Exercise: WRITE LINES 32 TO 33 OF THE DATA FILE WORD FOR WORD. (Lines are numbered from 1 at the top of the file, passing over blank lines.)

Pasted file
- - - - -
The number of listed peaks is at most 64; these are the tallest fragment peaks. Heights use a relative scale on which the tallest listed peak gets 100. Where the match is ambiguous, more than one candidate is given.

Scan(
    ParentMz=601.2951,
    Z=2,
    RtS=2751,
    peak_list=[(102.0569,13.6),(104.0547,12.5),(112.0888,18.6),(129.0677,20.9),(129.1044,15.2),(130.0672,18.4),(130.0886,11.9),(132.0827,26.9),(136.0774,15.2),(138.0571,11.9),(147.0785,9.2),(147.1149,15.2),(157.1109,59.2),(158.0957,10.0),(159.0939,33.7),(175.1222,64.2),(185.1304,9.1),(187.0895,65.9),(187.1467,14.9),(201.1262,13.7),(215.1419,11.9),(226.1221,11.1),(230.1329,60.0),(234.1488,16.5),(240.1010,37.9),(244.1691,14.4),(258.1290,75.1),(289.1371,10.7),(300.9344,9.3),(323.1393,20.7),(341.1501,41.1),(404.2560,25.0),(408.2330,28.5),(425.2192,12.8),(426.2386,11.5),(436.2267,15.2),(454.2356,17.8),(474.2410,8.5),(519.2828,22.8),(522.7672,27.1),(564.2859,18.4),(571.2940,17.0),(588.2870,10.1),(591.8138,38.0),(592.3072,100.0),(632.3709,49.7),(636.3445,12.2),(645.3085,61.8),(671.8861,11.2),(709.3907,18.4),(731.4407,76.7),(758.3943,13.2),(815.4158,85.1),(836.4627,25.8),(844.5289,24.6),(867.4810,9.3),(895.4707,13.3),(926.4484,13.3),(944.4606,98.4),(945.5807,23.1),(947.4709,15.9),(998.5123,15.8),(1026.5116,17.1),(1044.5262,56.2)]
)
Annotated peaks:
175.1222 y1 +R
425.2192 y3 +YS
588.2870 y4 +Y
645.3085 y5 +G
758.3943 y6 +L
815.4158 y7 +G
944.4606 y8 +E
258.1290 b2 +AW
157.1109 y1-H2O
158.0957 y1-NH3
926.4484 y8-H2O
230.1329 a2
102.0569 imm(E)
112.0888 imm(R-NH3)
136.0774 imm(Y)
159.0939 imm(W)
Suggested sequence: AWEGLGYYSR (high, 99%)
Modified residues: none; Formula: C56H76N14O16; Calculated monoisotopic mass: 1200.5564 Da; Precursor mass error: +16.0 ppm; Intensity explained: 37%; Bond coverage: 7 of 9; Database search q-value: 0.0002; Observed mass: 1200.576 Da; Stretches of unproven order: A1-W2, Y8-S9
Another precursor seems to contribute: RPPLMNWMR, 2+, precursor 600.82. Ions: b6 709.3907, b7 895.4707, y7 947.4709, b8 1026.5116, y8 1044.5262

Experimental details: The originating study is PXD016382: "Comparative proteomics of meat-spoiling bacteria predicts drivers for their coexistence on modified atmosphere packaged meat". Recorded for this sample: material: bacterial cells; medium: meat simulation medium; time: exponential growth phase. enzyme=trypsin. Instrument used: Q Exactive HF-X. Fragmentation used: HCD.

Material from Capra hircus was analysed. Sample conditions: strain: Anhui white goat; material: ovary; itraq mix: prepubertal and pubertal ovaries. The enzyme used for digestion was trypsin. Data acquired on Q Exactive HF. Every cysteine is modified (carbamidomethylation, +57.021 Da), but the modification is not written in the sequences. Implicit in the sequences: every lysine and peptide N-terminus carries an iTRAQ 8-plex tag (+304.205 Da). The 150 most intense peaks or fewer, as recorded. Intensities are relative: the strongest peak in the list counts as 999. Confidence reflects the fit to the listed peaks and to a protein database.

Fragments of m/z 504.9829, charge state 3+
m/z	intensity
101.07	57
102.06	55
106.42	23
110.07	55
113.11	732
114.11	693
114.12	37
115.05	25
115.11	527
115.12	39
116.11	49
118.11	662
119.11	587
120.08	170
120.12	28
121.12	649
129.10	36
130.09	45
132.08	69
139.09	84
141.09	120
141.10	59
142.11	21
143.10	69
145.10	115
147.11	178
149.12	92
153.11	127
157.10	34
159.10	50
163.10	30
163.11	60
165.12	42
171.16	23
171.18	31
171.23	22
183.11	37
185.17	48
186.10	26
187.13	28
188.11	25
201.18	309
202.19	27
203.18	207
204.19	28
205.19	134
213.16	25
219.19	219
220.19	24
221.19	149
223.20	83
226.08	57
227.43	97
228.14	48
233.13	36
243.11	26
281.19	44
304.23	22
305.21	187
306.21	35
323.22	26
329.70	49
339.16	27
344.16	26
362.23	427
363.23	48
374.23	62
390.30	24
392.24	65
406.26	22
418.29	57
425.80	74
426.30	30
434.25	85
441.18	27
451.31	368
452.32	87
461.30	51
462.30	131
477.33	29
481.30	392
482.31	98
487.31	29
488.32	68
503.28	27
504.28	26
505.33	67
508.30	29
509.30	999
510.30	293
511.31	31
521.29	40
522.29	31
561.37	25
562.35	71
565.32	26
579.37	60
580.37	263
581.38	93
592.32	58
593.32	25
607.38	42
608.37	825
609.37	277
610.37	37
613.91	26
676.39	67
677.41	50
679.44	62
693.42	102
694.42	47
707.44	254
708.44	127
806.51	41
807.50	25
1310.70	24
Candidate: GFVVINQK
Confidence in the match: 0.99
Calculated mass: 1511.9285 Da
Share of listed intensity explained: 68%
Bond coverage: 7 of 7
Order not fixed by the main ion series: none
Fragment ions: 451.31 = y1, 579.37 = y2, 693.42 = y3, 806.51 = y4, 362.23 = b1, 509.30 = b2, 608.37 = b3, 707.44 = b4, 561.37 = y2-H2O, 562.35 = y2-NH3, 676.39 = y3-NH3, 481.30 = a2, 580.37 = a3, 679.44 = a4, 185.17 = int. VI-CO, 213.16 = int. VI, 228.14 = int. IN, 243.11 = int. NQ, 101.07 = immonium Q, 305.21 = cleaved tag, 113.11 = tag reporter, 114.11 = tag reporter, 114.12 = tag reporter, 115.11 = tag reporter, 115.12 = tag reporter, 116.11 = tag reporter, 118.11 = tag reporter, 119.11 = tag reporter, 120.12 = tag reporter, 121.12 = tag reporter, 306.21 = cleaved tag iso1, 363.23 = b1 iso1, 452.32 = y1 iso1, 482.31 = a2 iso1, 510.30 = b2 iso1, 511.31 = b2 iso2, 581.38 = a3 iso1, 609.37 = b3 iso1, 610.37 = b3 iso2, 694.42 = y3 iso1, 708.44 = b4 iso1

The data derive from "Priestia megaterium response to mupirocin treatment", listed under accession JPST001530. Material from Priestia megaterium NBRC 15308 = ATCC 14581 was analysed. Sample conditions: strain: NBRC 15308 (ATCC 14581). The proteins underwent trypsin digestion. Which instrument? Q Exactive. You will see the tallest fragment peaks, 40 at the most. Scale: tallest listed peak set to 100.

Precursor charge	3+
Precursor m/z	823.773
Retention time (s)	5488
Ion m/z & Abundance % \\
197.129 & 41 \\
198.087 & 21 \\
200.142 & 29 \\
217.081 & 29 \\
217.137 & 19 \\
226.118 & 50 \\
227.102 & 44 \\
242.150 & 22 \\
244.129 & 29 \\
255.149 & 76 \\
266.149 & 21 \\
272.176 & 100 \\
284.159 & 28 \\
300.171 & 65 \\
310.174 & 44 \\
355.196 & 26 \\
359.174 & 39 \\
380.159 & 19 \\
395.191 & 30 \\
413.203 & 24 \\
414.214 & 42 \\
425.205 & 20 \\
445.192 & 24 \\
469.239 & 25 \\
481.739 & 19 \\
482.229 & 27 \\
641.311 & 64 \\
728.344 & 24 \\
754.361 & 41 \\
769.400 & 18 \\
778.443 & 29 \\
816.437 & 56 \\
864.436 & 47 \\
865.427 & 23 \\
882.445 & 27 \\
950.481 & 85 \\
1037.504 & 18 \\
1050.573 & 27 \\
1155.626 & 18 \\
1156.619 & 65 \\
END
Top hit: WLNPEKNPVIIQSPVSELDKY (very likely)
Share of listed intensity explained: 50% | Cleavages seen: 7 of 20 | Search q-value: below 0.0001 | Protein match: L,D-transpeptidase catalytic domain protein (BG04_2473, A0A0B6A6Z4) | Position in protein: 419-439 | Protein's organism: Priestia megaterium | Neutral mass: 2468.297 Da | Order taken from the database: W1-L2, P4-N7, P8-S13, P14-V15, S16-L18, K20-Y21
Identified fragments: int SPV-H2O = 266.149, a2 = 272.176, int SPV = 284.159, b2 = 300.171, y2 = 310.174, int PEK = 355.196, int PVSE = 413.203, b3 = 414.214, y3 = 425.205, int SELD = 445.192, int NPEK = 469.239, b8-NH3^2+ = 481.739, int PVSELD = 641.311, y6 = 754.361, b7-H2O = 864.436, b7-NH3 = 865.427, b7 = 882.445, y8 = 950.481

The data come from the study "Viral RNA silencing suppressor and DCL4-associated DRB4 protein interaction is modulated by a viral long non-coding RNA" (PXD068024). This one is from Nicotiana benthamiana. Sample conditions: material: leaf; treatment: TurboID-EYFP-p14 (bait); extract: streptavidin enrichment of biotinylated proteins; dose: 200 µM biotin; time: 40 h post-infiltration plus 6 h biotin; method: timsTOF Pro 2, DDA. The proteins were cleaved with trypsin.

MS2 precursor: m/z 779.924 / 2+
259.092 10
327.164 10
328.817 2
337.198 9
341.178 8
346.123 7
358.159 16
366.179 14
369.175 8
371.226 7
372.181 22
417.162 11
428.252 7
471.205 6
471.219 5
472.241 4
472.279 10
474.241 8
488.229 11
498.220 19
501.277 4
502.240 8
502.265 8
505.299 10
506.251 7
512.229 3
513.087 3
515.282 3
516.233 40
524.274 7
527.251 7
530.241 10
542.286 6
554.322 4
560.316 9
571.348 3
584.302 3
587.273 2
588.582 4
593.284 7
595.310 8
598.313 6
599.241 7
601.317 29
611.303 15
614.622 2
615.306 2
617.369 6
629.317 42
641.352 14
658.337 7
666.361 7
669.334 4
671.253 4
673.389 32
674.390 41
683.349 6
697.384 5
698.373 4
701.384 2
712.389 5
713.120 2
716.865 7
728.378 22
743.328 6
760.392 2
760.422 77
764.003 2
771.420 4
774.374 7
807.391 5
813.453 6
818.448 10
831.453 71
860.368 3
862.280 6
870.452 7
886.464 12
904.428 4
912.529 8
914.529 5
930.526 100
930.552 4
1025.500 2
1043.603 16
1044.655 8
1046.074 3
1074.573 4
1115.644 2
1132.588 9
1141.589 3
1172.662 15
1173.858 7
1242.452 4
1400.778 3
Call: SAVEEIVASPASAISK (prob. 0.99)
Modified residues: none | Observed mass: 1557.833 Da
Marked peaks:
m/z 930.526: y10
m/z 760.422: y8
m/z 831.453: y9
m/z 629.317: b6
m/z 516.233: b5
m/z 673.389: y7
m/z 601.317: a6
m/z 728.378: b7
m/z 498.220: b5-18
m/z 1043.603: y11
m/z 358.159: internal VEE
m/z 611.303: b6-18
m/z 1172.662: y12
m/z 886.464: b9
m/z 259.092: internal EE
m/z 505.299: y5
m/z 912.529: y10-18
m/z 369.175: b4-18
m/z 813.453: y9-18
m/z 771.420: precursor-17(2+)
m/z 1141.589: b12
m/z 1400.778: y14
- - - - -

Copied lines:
101.07	57
102.06	55